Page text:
When was one of America’s major professional sports leagues – NFL, NBA, MLB, NHL, WNBA or MLS – attacked by an upstart when the PGA Tour is currently bombarded? The 1980s, when the USFL tried to lure NFL talent – ​​Herschel Walker and Steve Young come to mind – for a summer season? That business lasted three seasons and died quickly when the owner of the New Jersey Generals – a guy named Trump – pushed to move the season to the fall to face the NFL. They never played another game.

LIV-Golf? For now, at least, it looks like he has more legs. It’s more than an existential threat to the way professional golf is staged and the way professional golfers manage their schedules and lives. It’s a real threatens. To survive, the USFL needed to make money. Money for LIV Golf – and its oil-rich Saudi backers – is irrelevant. Need more? Put another drill in the desert. It will sink.

So part of the reason the status quo of golf is so shaken is not just the existence of LIV, but its inherent viability. LIV Golf won’t go away because the PGA Tour somehow triumphs by banishing the talent that’s gone and keeping the rest in the fold. LIV Golf will disappear if and only if the Saudis decide to turn off the tap.

When Golfers Don’t Know Who Signs Checks, They Miss What They Buy

What McIlroy and a few other prominent young stars – Jon Rahm, Collin Morikawa, Justin Thomas and Jordan Spieth – are doing in expressing their preference for the PGA Tour is admirable not because the tour deserves blind loyalty, but because they don’t. sell themselves to take money from a regime with an odious human rights record. Country Club fans may be lukewarm in their angst over the decision by Mickelson and others, but the division in the sport is genuine.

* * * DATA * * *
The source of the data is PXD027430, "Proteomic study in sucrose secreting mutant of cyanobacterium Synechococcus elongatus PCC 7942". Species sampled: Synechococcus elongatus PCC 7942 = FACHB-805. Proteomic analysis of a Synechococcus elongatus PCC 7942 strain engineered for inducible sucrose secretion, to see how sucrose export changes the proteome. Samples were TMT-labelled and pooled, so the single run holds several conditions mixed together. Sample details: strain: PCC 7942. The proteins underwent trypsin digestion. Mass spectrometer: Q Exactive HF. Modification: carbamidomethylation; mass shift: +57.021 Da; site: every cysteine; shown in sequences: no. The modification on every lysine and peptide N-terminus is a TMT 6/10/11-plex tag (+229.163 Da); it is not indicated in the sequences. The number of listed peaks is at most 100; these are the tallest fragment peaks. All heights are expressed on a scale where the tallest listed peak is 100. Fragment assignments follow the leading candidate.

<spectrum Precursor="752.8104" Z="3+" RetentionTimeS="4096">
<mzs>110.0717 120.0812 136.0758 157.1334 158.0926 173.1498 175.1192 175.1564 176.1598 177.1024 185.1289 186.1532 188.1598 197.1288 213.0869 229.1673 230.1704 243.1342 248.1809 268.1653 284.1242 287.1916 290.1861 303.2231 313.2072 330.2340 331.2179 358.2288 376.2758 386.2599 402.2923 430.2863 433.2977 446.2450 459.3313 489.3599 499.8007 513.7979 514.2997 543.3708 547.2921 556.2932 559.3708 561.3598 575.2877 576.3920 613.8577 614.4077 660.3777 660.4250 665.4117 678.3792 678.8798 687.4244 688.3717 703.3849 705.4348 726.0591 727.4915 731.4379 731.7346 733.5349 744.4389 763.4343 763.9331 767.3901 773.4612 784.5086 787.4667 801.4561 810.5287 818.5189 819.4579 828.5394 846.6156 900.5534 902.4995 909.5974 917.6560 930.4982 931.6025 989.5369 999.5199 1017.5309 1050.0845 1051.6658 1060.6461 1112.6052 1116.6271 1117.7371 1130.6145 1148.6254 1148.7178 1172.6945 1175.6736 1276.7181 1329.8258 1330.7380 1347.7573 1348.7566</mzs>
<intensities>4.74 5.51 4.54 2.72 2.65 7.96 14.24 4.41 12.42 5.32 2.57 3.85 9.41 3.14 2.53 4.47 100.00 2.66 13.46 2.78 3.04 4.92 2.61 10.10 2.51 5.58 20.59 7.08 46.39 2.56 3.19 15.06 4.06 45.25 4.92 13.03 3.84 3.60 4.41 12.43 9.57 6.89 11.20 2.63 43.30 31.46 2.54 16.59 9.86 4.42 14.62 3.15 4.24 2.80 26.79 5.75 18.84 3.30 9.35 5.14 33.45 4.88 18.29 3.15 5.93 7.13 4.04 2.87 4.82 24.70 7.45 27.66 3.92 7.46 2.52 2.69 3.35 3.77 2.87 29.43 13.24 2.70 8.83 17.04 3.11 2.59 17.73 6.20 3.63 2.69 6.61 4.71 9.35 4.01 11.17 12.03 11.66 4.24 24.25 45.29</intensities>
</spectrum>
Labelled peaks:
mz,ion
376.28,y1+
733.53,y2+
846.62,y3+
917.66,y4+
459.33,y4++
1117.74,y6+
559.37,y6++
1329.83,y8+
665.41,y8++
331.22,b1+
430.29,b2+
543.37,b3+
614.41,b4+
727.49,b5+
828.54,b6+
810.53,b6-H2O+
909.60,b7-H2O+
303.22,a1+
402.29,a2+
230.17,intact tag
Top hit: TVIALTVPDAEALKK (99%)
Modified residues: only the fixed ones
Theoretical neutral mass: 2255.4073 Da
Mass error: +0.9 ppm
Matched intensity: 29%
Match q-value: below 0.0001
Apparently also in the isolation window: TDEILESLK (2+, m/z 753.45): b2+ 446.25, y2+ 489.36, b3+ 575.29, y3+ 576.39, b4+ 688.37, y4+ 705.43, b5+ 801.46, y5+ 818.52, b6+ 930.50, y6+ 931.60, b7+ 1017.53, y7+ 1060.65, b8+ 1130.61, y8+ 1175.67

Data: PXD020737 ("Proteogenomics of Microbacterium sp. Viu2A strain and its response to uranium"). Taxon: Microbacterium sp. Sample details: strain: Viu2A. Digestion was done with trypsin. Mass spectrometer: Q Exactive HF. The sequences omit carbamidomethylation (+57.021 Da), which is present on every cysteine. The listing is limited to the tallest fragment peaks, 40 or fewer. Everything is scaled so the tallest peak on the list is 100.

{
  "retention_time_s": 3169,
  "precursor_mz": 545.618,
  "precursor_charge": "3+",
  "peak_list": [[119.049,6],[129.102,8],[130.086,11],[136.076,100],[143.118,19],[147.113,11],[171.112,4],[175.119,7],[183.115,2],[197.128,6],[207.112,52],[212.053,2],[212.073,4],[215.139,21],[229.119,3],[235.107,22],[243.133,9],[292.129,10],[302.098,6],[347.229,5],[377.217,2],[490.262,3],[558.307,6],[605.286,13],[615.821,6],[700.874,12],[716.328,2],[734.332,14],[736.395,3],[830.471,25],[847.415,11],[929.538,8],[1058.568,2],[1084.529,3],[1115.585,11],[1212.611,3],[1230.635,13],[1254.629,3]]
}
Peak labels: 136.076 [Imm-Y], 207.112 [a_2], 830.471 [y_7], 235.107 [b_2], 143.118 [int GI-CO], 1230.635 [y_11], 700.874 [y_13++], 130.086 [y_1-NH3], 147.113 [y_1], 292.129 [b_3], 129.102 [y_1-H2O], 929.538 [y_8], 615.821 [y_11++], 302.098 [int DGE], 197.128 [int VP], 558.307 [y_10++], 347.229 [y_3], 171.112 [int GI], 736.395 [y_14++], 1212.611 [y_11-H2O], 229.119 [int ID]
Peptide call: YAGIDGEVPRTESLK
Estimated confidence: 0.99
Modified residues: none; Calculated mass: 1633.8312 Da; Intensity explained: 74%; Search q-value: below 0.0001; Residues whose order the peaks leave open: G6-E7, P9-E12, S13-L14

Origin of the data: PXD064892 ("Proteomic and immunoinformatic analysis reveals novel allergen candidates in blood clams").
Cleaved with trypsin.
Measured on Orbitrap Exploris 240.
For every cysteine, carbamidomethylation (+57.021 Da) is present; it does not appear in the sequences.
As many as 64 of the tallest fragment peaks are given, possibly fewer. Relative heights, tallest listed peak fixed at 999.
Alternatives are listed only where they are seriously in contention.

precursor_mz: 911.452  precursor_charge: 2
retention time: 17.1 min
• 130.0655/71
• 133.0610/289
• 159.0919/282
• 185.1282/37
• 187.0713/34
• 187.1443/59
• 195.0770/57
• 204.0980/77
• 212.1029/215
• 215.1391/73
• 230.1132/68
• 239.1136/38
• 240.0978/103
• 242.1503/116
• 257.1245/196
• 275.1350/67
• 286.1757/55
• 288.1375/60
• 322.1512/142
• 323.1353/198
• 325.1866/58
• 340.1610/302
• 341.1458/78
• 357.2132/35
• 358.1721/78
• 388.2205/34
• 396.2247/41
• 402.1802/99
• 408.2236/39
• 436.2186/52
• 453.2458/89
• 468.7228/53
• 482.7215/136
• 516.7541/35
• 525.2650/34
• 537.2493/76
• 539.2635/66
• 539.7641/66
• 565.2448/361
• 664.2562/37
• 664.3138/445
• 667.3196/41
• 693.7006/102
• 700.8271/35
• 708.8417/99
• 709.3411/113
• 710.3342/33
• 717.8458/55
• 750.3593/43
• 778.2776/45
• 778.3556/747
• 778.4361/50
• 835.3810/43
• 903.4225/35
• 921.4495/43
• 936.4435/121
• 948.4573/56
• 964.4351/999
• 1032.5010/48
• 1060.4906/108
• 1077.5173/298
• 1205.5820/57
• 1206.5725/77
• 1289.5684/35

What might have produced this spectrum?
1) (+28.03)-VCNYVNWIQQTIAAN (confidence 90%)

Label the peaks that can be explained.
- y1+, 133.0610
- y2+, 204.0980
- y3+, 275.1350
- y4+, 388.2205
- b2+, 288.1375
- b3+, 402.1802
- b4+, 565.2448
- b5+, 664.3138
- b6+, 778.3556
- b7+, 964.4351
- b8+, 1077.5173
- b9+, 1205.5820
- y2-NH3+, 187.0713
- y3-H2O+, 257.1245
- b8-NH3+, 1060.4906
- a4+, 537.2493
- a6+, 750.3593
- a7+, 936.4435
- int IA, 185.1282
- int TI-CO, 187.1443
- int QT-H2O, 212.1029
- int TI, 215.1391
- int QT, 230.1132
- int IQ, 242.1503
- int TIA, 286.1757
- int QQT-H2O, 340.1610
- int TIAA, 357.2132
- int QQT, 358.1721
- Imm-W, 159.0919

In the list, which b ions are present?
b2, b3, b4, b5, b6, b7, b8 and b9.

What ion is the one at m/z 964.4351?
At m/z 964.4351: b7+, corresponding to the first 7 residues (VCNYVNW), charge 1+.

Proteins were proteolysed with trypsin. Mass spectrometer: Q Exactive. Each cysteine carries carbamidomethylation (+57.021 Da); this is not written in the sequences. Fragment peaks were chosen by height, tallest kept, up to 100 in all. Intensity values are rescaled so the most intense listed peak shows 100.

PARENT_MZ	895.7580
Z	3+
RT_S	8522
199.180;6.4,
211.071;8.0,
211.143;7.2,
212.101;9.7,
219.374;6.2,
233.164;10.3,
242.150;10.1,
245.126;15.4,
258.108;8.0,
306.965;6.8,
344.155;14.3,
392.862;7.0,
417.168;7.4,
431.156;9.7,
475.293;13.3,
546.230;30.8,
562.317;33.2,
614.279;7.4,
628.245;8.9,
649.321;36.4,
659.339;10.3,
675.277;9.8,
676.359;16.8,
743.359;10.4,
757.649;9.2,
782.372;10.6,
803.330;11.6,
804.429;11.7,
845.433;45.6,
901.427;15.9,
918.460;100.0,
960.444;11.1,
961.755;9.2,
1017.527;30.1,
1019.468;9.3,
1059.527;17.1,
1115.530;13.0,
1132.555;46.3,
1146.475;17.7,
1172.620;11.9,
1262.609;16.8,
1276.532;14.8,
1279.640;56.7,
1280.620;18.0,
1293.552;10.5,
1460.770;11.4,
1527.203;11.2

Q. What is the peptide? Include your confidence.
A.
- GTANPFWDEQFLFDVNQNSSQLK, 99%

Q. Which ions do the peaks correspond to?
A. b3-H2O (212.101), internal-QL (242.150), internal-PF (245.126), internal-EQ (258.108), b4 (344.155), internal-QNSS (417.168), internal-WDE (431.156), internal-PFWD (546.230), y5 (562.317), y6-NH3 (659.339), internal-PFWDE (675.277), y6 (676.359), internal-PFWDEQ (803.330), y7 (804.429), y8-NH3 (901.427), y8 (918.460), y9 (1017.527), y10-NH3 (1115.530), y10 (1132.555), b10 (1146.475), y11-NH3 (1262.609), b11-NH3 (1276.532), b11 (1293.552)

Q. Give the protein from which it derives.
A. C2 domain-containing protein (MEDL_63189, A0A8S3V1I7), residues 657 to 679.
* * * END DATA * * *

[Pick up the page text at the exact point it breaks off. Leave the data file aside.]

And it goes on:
After just one LIV Golf event, the disruption is so profound that it’s clear that the powers that be – the US Golf Association, the R&A, the DP World Tour (formerly known as the European Tour) and the Augusta National Golf Club – must come together to find a way forward.

Is it realistic for the USGA and the R&A – who organize the US Open and the British Open respectively – to ban LIV players? It wasn’t this week, and it isn’t next month at St. Andrews. Tournaments are announced as open, so how do they end?

“We sat down and had a long chat about a week before the US Open. [and asked], ‘Where someone else played and what promoter did they play it with disqualify them from this event?’ said USGA CEO Mike Whan this week. “We decided no on this, while being aware that not everyone would agree with this decision.”

Jon Rahm and Collin Morikawa battle the odd to start US Open

More decisions are forthcoming. It is impossible to predict in which direction they will go. What is already evident is that guaranteed money and 54-hole no-cut tournaments are appealing, but not universally.

“To be honest, I could retire now with what I’ve earned and live a very happy life and not play golf anymore,” said Spain’s Rahm, the defending champion here. “So I never really played golf for financial reasons. I play for the love of the game and I want to play against the best in the world. I’ve always been interested in history and legacy, and right now the PGA Tour has that.

The key phrase in all of this: “now”. Sport is changing – and fast. Finally, this weekend will be devoted to golf, as a major championship should be. But after a champion is crowned Sunday night, Monday morning will dawn with the same nagging questions: Who will go next? How will the PGA Tour and its partners react? And what will professional golf look like next year around this time?